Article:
When a fire closed the original Bali Hai in 2013, a lot of longtime fans were heartbroken. The Raleigh restaurant was the first – and for much of its 30-plus year existence, the only – destination in the area for fans of Mongolian barbecue.
One of those fans was Amrit Narula, who had been a devoted regular since the late ’90s, when Bali Hai’s ample bowlfuls of stir-fried fare fueled his studies as a mechanical engineering student at N.C. State. Like many others, Narula eagerly waited for the owners to announce the restaurant’s reopening. And waited. And waited.
The damage to the building had been extensive, and it took the owners two years to settle on a new location. The restaurant finally reopened in September 2015, in Garner – consolation, to be sure, but a bit of a haul from the original location.
“I still wanted a place closer to home,” Narula says, “and I know a lot of other people who felt the same way.”
So he decided to do something about it. He launched the food truck Mr. Mongolian, which hit the road in February 2017 and has been racking up the miles all over the Triangle ever since. In Narula’s zeal to bring Mongolian barbecue close to as many people as he can, he fills nearly every day of the week with at least one scheduled stop.
He applies that same zeal to the food, insisting on fresh ingredients and scratch preparation. That includes the homemade (and highly recommended) coconut macaroon cookies. “The only thing we don’t make is the dumplings,” he says of the truck’s alternative offering for those looking for a lighter bite.
If you’ve had Mongolian barbecue, you know the drill. If you’re a novice, or if you just need a refresher, here are the steps, along with a few tips to help you make your selections.
Step 1. Decide whether you want a regular or large bowl. Tip: The regular is plenty for most appetites. The large is only $2 more, though, and well worth it if you can plan on taking home leftovers.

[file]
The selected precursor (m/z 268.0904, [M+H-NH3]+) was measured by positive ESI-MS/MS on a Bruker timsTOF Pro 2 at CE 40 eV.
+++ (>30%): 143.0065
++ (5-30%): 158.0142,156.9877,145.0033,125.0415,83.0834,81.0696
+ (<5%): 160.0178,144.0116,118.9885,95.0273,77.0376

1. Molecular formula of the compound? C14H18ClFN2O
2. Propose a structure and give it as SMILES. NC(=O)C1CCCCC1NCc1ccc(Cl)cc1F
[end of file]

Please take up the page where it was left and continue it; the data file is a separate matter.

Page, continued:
Step 2. Select your protein: chicken, pork, shrimp ($2 extra), beef, tofu, or any combination. I like pork and shrimp.
Step 3. Choose your veggies. Again, you can create any combination you like, but my advice is not to overdo it. If you’re in doubt, the “chef’s choice” items marked with an asterisk (potato, cabbage, carrot, pineapple and onion) are a safe bet.
Step 4. Decide whether you’d like your creation served over white rice or fried rice – or, if you’re watching the carbs, cabbage for a $1 surcharge.
Step 5. Choose your spice level: five levels, from “none” to “X-hot.” Six, if you count “Vesta Reaper Dry Hot Sauce.” Order that last one at your own risk.
Step 6. Choose any optional add-ons. Fried egg? Yes, please. I’ll pass on the white sauce, but if you’re a fan of the yum yum sauce you get in Japanese steakhouses, knock yourself out.
More than three decades after the Triangle got its first taste of Mongolian barbecue, there are still only a handful of restaurants specializing in the cuisine. Now, thanks to Mr. Mongolian, chances are there’s a place nearby where you can get your fix at least one day this week.
Prices: bowls $8 (regular) to $10 (large) plus $1 to $2 for optional ingredients; coconut macaroons, two for $2.50
Social media: facebook.com/MrMongolianNC or Twitter: @MrMongolianNC